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  1. The scope of review of the corporate law reform programme is to carry out an extensive review of core company law governing the formation, management and termination of companies;
  2. Although there are various laws and statutes that may affect a company’s business operations, the primary source of company law and the main statute on company law that determines the company’s formation, the rules governing the relationship between participants in companies (shareholders, directors and other officers of the company, and sometimes employees) and between the company and its participants (in particular, rules relating to share capital, members rights, directors’ duties and other matters relating to the management of companies) and termination of a company is the Companies Act 1965. As legal entities, albeit with artificial legal personalities, companies are subject to the law in the same way as a legal person. This means that laws such as contract law, tort law, environmental law etc, apply to companies, sometimes with such necessary modification to take account of the fact that companies are artificial persons. These laws are applicable because a company does not operate in a vacuum and must rely on other external relationships to carry on business. The fact that these laws apply to companies does not make them part of what is generally considered as “company law”. Therefore, although such laws are important for a company’s business, they will not be the main focus of the review;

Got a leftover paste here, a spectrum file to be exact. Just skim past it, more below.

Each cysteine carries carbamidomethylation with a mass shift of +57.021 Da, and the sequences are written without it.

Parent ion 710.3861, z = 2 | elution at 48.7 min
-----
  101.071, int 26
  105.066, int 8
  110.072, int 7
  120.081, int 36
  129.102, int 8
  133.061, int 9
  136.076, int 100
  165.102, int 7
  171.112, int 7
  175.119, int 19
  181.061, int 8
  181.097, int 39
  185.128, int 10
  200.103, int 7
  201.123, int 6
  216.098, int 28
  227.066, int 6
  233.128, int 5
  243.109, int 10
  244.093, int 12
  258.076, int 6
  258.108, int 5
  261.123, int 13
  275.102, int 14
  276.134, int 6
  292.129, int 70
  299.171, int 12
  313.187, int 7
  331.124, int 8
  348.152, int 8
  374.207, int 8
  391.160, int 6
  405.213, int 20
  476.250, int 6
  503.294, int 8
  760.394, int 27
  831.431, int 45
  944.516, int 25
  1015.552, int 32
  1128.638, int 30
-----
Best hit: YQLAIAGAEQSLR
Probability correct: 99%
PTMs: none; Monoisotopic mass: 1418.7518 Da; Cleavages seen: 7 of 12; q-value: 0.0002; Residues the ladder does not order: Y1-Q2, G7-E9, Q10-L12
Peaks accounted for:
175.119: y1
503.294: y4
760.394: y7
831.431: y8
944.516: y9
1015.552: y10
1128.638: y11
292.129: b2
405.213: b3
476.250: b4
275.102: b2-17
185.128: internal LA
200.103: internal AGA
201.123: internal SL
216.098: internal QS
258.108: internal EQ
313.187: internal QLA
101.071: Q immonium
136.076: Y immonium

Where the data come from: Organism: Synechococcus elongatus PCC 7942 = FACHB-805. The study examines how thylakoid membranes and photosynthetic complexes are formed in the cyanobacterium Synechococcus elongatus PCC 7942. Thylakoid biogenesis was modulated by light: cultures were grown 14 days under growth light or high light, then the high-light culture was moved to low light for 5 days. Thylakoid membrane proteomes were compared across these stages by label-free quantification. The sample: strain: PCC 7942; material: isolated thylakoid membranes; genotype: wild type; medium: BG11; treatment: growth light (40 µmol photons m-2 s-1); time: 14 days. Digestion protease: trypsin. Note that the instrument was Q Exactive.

3. The review will consider law reform initiatives that are being conducted internationally, notably the UK Company Law Review “Modern Company Law for a Competitive Economy”. The approach is to adapt and refine these international initiatives to suit the Malaysian corporate and business environment;
  4. The scope of review will cover the current law and practice on core company law issues with the aim of reducing compliance cost in general and in particular for private companies. This approach will be adopted by all the working groups particularly in relation to company formation and simplification of the reporting obligations to ease the administrative burdens imposed upon companies. It is anticipated that there may be recommendations or draft legislative texts that will provide rules for private companies with additional or different provisions for public companies. This was the approach of the UK Company Law Review and the Singapore Company Legislation and Regulatory Framework Committee (CLRFC);
  5. The focus given to reduction of compliance cost for companies will necessarily require a review of the administrative structure of CCM as the current regulatory authority administering the Companies Act 1965. The review will also consider the existing forms of business organizations in Malaysia and whether these are adequate to enable Malaysian companies and businesses to be competitive. It is anticipated that the outcome of the review will enable corporate and business activities in Malaysia to function in a cost-effective, consistent and competitive business environment;